Instead, the RS uses a specially developed GKN system that deploys a pair of clutch packs on the rear axle, enabling the car to distribute torque between the rear wheels in an extremely active manner. The setup is so dynamic that it can send 100% of the torque at the rear to a single rear wheel. Ford officially says there’s a maximum overall rear bias of 70%, but in testing figures above 90% were recorded, depending on the circumstance.

What’s the advantage of using this torque vectoring rear axle?

With a dedicated ECU monitoring steering, throttle, engine output and speed, yaw rate, lateral and longitudinal vehicle acceleration, the brakes and stability control system, the front power transfer unit (which sends the torque to the rear axle), and the rear drive unit (which splits the torque front and rear) 100 times a second, the rear drive unit essentially gives Ford the opportunity to produce a hot hatch that behaves like ‘a rear-wheel-drive car with an enormous amount of grip’.

Making the most of this requires not only a great deal of traditional chassis engineering but also some seriously complex software calibration. As a result, in addition to the ‘dual-mode’ dampers – a massive 40% stiffer in the firmer setting – the bespoke steering knuckles, the extra body bracing and 350mm Brembo front brakes (the largest ever fitted to an RS), the Focus offers four distinct driving modes: Normal, Sport, Drift and Track. Each of these is defined by the behaviour of the four-wheel-drive system, as well as the usual adjustments in steering weighting, throttle response and noise.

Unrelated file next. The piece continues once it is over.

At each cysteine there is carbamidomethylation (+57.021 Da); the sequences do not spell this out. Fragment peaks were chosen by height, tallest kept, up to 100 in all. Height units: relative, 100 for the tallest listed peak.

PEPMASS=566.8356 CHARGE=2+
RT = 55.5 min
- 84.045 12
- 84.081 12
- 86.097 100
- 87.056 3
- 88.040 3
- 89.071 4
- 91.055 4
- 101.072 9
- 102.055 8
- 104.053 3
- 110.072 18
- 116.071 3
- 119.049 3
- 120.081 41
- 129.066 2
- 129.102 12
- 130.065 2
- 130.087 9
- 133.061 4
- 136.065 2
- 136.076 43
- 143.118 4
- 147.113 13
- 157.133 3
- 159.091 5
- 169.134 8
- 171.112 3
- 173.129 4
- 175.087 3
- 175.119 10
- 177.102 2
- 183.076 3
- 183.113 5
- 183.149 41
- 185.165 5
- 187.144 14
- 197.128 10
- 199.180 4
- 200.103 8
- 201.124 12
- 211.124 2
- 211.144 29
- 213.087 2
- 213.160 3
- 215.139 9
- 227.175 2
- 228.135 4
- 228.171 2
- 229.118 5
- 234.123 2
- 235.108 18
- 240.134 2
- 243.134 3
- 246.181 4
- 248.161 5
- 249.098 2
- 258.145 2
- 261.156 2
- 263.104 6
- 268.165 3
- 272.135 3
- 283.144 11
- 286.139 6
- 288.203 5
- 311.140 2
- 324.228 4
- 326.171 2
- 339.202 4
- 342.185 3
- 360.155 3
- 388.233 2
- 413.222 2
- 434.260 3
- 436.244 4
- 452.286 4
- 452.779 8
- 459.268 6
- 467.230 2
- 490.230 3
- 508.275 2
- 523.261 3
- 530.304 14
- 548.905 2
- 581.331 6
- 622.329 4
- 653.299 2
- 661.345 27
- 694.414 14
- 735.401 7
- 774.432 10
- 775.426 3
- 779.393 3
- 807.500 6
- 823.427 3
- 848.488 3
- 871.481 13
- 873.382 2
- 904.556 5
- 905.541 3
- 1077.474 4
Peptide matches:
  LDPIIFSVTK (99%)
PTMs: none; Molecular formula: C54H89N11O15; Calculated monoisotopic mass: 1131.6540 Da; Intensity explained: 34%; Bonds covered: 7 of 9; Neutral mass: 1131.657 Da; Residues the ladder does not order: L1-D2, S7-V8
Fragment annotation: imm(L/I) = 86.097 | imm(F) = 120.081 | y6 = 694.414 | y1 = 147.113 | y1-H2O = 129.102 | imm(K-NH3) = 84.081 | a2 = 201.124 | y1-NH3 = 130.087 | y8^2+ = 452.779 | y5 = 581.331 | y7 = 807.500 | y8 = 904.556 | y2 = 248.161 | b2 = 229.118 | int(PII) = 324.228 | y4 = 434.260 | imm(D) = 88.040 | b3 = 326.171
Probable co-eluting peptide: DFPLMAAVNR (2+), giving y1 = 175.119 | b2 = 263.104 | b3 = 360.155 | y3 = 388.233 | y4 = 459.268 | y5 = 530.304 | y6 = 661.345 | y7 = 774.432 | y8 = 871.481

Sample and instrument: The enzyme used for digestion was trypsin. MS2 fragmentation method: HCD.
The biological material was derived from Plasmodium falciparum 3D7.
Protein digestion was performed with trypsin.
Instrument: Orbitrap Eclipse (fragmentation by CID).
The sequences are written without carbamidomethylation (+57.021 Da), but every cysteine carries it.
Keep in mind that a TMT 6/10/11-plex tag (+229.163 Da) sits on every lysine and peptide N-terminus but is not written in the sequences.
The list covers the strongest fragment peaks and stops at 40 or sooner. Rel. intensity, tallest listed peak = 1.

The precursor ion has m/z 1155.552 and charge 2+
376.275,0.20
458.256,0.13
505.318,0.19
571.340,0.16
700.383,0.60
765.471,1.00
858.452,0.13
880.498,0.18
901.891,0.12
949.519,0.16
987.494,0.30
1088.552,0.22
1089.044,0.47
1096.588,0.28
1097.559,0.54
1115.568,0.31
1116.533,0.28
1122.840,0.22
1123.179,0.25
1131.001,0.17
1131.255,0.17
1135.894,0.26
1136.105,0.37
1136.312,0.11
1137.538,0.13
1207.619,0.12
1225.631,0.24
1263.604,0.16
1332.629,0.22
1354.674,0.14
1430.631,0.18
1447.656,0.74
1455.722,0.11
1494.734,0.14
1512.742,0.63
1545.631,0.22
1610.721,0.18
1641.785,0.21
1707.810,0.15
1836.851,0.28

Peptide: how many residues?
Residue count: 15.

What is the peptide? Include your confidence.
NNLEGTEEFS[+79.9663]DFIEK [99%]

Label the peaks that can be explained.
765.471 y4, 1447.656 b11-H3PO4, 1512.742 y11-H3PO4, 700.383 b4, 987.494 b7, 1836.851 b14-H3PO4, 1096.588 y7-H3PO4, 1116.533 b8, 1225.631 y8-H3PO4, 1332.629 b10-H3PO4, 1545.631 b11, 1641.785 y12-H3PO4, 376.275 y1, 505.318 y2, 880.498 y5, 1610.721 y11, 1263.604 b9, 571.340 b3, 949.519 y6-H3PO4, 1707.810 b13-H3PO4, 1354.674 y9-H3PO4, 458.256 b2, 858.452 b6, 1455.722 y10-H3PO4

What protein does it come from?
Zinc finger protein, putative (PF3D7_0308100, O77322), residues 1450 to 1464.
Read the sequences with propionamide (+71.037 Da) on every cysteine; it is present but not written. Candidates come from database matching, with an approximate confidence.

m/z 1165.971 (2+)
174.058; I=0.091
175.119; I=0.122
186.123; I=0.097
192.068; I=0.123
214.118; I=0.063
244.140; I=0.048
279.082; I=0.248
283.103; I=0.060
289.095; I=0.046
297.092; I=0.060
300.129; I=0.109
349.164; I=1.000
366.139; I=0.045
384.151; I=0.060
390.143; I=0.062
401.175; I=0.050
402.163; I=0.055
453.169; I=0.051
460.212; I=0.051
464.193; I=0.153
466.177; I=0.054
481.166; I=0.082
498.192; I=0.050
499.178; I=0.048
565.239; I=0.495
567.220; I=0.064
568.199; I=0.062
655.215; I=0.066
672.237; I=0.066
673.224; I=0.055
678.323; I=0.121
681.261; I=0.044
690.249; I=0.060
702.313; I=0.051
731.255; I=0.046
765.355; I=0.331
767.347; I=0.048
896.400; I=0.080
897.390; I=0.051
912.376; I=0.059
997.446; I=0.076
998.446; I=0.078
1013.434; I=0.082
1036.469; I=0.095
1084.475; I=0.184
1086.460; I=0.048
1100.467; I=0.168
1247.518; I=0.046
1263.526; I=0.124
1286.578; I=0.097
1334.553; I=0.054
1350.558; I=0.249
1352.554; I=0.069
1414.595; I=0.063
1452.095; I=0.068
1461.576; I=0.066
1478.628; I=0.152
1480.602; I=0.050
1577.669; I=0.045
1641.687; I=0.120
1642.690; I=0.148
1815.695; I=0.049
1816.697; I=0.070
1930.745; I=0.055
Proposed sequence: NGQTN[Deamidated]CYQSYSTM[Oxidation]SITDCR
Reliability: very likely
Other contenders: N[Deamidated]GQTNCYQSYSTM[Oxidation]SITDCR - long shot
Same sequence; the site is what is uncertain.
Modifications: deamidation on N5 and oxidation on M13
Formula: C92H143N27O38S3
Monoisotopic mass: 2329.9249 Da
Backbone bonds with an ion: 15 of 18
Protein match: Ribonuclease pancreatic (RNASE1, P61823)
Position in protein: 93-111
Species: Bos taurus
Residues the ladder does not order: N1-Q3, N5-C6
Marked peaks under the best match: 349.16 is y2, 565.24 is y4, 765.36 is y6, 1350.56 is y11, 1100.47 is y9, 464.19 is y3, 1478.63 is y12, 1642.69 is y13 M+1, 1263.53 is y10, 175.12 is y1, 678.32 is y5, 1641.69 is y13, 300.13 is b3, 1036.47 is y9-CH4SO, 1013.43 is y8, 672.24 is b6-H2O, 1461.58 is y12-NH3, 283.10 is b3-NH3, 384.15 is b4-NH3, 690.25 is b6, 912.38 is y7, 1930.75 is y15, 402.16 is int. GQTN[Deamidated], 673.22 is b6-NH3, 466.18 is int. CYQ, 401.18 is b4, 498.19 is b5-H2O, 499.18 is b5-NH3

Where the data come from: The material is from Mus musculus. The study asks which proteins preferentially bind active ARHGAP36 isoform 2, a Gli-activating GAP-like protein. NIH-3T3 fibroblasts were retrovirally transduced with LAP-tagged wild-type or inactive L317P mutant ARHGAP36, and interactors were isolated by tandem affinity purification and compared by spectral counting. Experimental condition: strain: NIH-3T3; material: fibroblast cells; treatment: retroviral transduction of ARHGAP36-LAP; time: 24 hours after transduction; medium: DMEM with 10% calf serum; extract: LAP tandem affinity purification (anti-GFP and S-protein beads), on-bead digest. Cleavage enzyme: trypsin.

Sounds… complicated

It is. Which makes it all the more remarkable that to drive, the Focus is fundamentally intuitive – despite being bonkers fast and, when prompted, decidedly frisky. Paired with slightly greasy roads, the rear-drive element of this family-friendly projectile couldn’t be more obvious. Even before you’ve switched the stability control to its more lenient setting, the RS is eager to get that back end working; in ESC Sport it instantly offers easy-peasy lift-off adjustment and showboating slithers of corner-exit power oversteer.

The degree of slip increases with each driving mode – making Drift as outrageous as the name suggests, especially if you disengage the ESC entirely – until you reach Track, which refocuses (no pun intended) to deliver maximum forward momentum.

Sounds… scary